America has always been a nation of immigrants, even the “Native Americans” likely came over on the land bridge between Siberia and Alaska where the Bering Strait is now (and Sarah Palin could see ‘em coming over but she was hamstrung by gosh-darn government from standing her ground). Ever since colonists were living it up in Virginia and burning witches in Massachusetts, each successive wave of immigrants has been looked upon with a mixture of fear and opportunistic theft. And that’s not to mention the African slaves brought over here against their will. Yes, America is less a melting pot and more a crazy quilt, and that’s a good thing.
But our politicians tend to forget that, or to ignore it and buy into the myth of what “being an American” means, because it’s good for stirring up crowds and triggering massive waves of anger as well as favorable poll numbers for the sort of attention-whores who will be more than happy to tell you at every turn how they’re doing in said polls. Anti-immigration fever isn’t new, but it is the driving fuel behind much of the 2016 presidential race. Maybe we should pay more attention to who’s coming over, but not for the reasons that many of our so-called leaders would want us to.
Anne Frank’s story is well-known even to those of us who’ve never read her diary, published posthumously after she and much of her family fell victim to the Nazi gas chambers. The story was dramatized in film and has become a stage play, and in each telling we see a young girl who should’ve been able to come to our shores (“give us your poor, your tired, your hungry” and your oppressed) but who got no further than an attic in Holland (her family trying to flee Hitler’s anti-Jewish policies when they left their native Germany sometime in the Thirties). There, she and her family lived as best they could under the circumstances in Nazi-occupied Europe, until one day they were betrayed and shipped off to the death camps. Anne succumbed to illness in 1945, right as the Allies were months away from liberating Bergen-Belsen concentration camp. One wonders how many other Anne Franks, young girls unable to escape the racial and ethnic terror of Hitler and his henchmen, perished without their names becoming emblazoned upon their times. But Anne’s story still survives (thanks to the efforts of her father Otto, the sole survivor of the attic group), and it is the inspiration for an album and a song that have made my life richer.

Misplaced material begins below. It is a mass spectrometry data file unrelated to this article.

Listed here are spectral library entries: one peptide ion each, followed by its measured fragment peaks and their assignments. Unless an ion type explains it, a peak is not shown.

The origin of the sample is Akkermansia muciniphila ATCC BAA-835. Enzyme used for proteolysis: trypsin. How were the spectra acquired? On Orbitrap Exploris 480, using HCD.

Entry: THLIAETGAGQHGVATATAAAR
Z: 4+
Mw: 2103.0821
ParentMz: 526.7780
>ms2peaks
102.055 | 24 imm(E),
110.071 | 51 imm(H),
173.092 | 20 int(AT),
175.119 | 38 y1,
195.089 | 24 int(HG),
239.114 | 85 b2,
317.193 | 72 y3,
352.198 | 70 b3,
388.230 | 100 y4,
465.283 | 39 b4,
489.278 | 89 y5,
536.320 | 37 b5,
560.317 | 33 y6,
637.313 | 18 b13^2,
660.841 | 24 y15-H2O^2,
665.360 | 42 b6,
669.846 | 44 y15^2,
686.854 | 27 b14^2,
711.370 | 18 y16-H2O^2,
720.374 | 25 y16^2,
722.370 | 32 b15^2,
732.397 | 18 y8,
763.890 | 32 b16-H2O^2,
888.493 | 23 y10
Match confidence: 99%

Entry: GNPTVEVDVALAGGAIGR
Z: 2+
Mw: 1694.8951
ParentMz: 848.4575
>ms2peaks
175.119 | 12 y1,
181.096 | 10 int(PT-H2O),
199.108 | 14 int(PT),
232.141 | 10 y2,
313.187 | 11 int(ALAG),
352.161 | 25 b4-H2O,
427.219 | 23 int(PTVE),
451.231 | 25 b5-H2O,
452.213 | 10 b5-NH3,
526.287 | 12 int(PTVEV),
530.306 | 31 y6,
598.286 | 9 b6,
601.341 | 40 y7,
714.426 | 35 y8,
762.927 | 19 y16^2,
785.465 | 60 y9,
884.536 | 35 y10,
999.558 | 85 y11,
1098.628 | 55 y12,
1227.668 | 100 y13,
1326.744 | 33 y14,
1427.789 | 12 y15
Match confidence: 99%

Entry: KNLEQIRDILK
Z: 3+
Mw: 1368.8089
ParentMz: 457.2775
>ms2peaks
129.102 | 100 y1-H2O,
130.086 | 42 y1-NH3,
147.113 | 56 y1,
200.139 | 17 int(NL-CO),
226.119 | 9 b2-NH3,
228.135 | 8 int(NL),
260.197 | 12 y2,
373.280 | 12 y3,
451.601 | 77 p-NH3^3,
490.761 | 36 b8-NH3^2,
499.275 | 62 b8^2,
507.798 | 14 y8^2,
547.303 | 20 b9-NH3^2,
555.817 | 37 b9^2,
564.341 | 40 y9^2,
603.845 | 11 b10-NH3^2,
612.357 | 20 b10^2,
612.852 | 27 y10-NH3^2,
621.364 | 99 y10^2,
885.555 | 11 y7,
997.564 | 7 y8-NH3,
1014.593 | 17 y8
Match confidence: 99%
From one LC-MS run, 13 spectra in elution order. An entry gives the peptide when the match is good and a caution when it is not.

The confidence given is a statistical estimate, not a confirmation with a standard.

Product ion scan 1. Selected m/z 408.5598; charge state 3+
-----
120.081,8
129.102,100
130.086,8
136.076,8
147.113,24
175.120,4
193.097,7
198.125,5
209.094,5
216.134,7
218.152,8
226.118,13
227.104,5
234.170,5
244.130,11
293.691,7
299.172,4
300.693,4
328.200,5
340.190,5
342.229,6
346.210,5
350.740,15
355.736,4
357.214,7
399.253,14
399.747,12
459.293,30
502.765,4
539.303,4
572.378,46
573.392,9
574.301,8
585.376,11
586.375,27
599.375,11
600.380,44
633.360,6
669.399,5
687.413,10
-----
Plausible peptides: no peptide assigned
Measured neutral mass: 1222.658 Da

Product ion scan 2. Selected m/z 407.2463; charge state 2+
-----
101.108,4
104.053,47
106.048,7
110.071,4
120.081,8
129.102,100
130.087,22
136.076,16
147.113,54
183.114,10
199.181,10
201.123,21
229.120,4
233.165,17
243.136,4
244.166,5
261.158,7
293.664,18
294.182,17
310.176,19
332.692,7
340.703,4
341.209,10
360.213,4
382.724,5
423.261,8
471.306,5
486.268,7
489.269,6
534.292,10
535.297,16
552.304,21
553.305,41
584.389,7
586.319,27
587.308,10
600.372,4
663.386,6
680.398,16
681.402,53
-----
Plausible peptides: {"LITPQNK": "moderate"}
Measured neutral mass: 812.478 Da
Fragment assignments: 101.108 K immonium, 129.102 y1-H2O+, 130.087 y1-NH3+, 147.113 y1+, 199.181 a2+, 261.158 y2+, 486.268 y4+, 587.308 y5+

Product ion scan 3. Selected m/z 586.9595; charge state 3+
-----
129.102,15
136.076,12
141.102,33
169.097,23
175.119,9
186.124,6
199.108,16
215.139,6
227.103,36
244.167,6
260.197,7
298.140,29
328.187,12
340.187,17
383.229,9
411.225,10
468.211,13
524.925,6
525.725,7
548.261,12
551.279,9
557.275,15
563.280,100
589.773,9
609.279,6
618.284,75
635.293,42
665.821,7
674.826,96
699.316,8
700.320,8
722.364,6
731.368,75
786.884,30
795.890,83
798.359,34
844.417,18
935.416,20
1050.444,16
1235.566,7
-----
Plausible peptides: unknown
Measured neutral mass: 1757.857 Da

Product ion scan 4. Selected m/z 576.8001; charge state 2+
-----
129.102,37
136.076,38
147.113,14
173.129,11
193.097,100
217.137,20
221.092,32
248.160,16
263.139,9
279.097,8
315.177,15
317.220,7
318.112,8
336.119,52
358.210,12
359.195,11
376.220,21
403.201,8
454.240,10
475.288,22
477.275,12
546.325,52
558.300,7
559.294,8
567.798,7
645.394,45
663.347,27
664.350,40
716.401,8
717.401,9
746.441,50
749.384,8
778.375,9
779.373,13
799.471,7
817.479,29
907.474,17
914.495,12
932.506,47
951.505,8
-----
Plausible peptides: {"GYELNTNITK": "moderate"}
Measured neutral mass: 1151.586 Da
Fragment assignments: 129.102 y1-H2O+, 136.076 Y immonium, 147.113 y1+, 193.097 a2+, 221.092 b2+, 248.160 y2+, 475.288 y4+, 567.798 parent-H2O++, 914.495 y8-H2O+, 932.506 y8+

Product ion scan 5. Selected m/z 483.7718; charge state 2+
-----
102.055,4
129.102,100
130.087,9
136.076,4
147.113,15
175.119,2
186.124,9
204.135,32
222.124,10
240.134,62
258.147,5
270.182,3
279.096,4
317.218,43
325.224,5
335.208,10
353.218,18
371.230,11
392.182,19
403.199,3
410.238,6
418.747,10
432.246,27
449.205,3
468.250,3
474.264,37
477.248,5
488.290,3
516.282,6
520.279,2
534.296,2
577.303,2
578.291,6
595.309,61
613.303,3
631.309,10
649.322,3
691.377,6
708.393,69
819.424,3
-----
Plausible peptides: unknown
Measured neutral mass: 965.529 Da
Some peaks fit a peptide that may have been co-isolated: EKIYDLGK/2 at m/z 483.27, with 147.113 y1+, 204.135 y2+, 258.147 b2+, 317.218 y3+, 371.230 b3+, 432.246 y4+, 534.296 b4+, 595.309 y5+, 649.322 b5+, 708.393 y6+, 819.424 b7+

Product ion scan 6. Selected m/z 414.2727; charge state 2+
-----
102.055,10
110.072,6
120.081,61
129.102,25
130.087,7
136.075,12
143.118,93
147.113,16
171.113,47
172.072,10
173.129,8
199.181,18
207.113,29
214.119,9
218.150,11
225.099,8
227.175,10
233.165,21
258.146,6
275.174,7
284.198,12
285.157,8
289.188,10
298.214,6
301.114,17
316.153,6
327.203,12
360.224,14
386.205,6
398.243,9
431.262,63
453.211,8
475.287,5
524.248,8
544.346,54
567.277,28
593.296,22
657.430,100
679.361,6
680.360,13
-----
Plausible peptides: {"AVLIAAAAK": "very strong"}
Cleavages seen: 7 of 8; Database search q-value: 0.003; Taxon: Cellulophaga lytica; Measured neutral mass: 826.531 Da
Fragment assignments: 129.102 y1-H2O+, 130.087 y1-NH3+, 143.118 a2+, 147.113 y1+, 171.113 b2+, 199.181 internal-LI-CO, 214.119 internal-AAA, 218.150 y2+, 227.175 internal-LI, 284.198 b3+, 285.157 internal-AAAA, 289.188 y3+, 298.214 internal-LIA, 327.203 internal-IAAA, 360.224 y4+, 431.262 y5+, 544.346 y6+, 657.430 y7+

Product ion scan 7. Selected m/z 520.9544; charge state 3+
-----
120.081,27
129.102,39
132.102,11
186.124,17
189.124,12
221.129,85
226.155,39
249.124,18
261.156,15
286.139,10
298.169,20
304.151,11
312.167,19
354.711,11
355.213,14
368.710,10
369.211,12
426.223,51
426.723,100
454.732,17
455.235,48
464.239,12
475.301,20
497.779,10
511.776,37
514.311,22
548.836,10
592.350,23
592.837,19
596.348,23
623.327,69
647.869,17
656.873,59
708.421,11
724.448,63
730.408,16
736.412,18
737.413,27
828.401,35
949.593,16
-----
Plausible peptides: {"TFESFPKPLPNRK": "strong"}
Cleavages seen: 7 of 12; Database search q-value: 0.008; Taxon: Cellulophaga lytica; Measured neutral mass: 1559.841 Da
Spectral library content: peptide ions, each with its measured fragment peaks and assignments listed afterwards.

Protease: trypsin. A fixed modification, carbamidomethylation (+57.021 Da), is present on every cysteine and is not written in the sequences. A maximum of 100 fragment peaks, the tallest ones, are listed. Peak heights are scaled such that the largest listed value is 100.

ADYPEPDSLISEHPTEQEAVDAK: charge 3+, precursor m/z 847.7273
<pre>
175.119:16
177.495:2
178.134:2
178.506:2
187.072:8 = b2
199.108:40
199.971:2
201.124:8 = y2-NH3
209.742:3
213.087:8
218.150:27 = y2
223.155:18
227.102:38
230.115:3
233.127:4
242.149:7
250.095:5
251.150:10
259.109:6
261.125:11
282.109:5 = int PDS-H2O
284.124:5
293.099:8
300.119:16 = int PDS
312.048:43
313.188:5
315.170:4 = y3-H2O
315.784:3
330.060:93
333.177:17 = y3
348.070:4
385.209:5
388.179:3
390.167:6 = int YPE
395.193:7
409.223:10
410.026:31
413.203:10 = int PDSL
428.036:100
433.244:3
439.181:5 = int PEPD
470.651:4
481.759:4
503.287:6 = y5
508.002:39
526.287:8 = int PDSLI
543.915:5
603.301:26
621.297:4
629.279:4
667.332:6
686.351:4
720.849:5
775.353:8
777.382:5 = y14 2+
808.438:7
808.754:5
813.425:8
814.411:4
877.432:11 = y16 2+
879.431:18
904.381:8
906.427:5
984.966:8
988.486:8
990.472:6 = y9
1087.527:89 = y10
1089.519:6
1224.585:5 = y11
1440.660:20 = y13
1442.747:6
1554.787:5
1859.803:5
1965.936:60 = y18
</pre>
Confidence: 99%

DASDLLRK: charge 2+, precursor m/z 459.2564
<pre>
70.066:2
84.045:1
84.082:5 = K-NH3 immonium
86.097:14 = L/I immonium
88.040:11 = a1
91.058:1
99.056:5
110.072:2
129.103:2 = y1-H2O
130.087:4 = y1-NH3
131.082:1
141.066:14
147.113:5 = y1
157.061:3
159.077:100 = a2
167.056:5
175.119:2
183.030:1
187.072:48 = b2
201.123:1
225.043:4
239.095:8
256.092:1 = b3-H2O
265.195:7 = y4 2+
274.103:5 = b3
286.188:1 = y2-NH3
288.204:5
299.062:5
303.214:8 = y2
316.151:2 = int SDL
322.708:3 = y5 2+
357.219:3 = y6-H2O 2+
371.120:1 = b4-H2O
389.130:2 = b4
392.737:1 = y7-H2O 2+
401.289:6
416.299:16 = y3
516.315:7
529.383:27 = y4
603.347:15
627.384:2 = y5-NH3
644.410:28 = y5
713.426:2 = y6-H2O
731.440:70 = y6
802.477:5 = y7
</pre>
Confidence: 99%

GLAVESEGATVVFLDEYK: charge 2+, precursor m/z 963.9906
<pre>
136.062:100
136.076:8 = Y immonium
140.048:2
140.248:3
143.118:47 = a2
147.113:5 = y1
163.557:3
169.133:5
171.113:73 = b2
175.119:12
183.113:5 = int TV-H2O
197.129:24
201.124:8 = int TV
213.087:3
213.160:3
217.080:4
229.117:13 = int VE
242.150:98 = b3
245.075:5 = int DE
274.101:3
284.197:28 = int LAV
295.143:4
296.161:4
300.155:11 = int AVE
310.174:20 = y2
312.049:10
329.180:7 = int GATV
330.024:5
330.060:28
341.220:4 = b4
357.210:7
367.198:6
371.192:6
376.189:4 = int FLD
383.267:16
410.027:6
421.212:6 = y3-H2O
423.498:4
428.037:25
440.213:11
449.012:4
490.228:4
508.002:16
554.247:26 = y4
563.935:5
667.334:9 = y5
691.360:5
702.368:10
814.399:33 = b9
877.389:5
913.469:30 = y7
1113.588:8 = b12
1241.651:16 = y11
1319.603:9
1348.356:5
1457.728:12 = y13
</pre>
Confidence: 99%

Pop-culture writer Ryan Britt has a great line about how bands that were underground when you were a kid are always the ones you claim to have liked at the time, even though you’re more likely to rock out to whatever’s on the radio and popular. Neutral Milk Hotel released “In the Aeroplane Over the Sea” in 1998, when by all rights I should’ve been in the target audience for it: only a few months removed from my eighteenth birthday and in the perfect demographic for American alternative rock. What I was *really* into at the time, if I’m being honest, was whatever was on the radio; I roomed that spring semester with a guy who lived British alternative rock of the Eighties, however, and soon I was jamming to the Smiths and Joy Division. But I didn’t even know about NMH until almost nine years later, when I saw the album at a record store, was intrigued by the cover art and lack of any song listings, and took it home. And right there, almost midway through the album, was “Holland, 1945,” which starts with an acoustic strum before unleashing Hell upon my speakers. The album is believed to be about Anne Frank, and I’m inclined to think that the lyrics at the top of this song are specifically about her, but it doesn’t matter.
We look for meaning sometimes at our own risk, reading too much or not enough into various works of art. And so I’m going to do some over-reading of “Holland, 1945,” because if it is about Anne Frank, it’s about the end of one life (the one that the Franks enjoyed in Holland before the war) and the beginning of a new one (their hideaway from the SS). It is the story of a family who might have had a chance to immigrate to our shores, if not for the restrictive policies put in place by hate-filled politicians who didn’t see Jews as humans (much the same way that some today don’t see Syrian refugees as humans). We fear what we do not understand, and we don’t understand sometimes why people want to come to our country (in so much as it is “our” country and not some fantasy-America they’ve constructed in their minds, much as we construct a fantasy-America that has always been kind to black and brown, yellow and red, gay and transgender). But we understand that their names are hard to pronounce, their faith is not like ours, and we seize upon any excuse to keep them out. We lose a bit of ourselves when we do, however, and “Holland, 1945” shouldn’t be about Anne Frank dying in Germany before she can be liberated. But it is, and we can’t look away when someone like her looks to us for security. Well, we shouldn’t, but more often than not, we do. That’s the real America, for better and worse.